It seems a simple enough concept: build a development around its solar energy strategy, rather than just adding solar panels later as a kind of eco-decoration. Builders in Freiberg, Germany seem to have the right idea. The Sonnenschiff solar city, a large-scale, self-sustaining development (which comes to us via Inhabitat), uses energy efficient home design, smart solar orientation and a whole lot of photovoltaic panels pointed in the right direction to go way beyond beyond net-zero, producing four times as much energy as it actually consumes. Now that’s what we call grid-positive.
A series of large rooftop solar arrays here double as sun shades. The rooftops feature a rainwater harvesting system that irrigates the gardens and supplies the toilets with gray water. Oh, and here’s another important feature: the buildings are built to super-insulated Passivhaus standards, which means they can be heated, practically, by a single candle–or the warm-blooded human beings living within them.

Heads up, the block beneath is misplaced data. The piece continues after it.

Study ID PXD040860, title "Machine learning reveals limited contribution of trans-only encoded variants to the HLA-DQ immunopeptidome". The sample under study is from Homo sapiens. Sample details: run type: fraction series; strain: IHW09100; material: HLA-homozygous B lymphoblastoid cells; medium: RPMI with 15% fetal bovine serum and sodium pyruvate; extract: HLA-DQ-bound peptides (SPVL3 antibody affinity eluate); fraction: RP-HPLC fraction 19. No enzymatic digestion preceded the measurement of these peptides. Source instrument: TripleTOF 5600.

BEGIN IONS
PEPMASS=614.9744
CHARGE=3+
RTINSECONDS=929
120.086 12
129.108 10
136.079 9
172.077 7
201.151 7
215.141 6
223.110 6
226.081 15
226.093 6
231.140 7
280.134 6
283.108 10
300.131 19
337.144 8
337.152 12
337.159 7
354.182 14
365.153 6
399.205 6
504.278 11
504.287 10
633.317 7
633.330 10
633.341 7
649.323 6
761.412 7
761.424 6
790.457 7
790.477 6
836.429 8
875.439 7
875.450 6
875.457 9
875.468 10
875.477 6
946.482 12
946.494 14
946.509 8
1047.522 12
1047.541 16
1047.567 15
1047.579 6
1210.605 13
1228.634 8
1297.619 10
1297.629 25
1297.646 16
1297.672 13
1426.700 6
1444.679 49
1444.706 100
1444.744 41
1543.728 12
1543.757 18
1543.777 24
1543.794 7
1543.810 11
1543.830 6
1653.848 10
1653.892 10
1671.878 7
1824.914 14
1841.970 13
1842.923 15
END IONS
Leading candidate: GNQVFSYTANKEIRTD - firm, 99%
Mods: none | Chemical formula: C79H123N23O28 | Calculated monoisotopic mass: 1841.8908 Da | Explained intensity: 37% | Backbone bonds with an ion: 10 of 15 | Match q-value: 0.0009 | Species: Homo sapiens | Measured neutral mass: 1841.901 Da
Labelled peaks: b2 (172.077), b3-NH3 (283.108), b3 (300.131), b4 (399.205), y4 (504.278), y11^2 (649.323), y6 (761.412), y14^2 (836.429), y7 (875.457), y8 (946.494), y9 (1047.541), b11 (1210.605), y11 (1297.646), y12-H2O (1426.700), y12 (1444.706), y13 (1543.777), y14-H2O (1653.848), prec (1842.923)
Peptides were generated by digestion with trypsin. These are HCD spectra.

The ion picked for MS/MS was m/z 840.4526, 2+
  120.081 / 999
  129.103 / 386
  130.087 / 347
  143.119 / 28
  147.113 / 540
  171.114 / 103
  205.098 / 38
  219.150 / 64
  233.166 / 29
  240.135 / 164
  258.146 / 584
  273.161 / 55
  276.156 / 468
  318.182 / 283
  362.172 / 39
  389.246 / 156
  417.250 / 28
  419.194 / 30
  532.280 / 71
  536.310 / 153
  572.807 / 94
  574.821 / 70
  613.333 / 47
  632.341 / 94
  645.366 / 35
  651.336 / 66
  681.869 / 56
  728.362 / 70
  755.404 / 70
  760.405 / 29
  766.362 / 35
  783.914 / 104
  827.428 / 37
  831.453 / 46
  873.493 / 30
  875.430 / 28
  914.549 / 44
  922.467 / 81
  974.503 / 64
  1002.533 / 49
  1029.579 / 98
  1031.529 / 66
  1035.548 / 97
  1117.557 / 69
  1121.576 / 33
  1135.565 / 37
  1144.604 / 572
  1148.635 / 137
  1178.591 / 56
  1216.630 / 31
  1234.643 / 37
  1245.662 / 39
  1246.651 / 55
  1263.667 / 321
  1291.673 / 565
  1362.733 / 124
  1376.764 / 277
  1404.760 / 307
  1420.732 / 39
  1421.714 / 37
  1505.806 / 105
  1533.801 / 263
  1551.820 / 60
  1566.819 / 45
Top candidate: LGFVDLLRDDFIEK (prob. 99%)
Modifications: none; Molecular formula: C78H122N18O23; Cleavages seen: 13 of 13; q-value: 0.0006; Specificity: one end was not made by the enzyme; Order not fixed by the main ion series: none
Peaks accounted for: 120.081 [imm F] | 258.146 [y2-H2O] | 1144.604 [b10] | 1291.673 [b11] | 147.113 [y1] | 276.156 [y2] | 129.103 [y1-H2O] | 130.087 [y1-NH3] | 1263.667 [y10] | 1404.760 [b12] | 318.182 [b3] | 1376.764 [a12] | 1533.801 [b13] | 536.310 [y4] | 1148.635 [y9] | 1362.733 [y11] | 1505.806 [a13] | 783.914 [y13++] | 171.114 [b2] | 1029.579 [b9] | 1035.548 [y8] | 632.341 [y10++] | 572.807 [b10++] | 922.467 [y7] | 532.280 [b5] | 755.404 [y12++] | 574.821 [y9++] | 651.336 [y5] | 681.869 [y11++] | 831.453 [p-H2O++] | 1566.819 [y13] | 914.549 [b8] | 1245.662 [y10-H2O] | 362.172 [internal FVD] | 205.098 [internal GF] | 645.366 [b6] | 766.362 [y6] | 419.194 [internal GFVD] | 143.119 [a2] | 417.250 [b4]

The brainchild of Rolf Disc – the developer of Sonnenschiff (Solar Ship) and Solarsiedlung (Solar Village) – this idea started out as a vision for an entire community and was realized as a medium-density project balancing size, accessibility, green space, and solar exposure. Fifty-two homes make up a neighborhood anchored to Sonnenschiff, a mixed-use residential and commercial building that emphasizes the good life with a minimal footprint, complete with solar panel-shaded penthouses.